Fox’s Sean Hannity is executive producer of this faith-based film that stars Kevin Sorbo (Hercules, Andromeda) in his directorial debut, and real-life wife Sam Sorbo. Sam Sorbo also co-wrote the film with Dan Gordon, screenwriter on movies like Passenger 57 and TV shows like Highway To Heaven. SPOILER ALERT: If you haven’t seen the film and are wanting to, you may want stop here, there are some details mentioned below about the plot.

Let There Be Light movie posterDr. Sol Harkens (Kevin Sorbo) is a celebrity author and the world’s most famous atheist as a result of the death of his 8 year old son, Davey, from a brain tumor. That genetics could be involved is teased early in the film in Harkens’ debate with a Christian cleric. Harkens says, “I’m willing to say my son’s death was just plain bad luck, a quirk of genetics, a bad roll of the cosmic dice, or maybe some corporate villain who poisoned the water.” He says if he were a praying man, he’d pray to see his son one more time, but that would mean praying to the very so-called God that killed him.

Harkens is estranged from his Christian wife, Katie (Sam Sorbo) and their remaining two sons (played by the couple’s real-life sons). With his life spiraling out of control, Harkens drives drunk, has a car accident, and is clinically dead for 4 minutes. In that time he indeed sees Davey again. Davey tells his father it isn’t his time, and “Let There Be Light.” Harkens returns to consciousness a changed man. The world’s biggest atheist finds God. The Harkens make plans to remarry – and to fulfill Davey’s request by creating a LTBL phone app to send light across the world to Heaven on Christmas Eve, with Sean Hannity as their media partner. The family seems to be back on their way to happily ever after as Christmas nears – until tragedy strikes again.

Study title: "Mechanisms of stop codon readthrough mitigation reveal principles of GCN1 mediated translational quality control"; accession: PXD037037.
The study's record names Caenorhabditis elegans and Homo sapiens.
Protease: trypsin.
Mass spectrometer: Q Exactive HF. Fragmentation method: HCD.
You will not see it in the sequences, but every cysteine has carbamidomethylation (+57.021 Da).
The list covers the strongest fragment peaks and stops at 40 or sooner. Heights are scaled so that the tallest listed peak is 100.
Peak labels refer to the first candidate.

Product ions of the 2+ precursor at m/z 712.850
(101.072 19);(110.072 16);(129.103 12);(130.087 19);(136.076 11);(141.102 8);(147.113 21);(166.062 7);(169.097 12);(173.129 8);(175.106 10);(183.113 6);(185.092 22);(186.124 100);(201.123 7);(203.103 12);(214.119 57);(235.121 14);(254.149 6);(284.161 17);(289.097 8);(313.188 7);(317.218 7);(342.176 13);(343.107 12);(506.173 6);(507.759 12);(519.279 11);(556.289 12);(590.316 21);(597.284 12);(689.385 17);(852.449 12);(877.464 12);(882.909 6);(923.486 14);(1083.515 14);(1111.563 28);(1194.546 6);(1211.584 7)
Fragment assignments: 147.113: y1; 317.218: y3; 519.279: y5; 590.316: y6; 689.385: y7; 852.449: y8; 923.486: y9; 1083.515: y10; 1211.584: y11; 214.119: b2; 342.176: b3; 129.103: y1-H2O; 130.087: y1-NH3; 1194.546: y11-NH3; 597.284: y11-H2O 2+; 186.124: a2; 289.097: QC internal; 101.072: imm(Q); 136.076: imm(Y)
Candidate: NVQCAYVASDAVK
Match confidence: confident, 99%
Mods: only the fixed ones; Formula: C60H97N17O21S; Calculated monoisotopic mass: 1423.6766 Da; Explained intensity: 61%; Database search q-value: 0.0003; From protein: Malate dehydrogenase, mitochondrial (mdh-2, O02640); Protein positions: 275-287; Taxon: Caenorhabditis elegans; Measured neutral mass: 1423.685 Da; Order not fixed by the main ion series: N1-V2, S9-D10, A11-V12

Katie has a seizure just like Davey’s. In the hospital the next morning, a doctor (played by country star Travis Tritt) comes to talk to the couple. He says, “We’ve had a chance to study the MRI and the CT scan, and we’ve gotten a pretty detailed look at your blood work.” Sol asks for the doctor’s specialty. Upon learning that the doctor is an oncologist, the Harkens understandably freak out. Katie cries, “It was me, wasn’t it? I gave it to him, didn’t I, Doctor? I gave our son cancer.” The oncologist tells her no. He says, “the blood work indicates that you have Li-Fraumeni Syndrome. People with Li-Fraumeni Syndrome are susceptible to various types of cancer, including brain tumors.” They discuss her prognosis and options, then the family goes on to make the most of the time they have left together.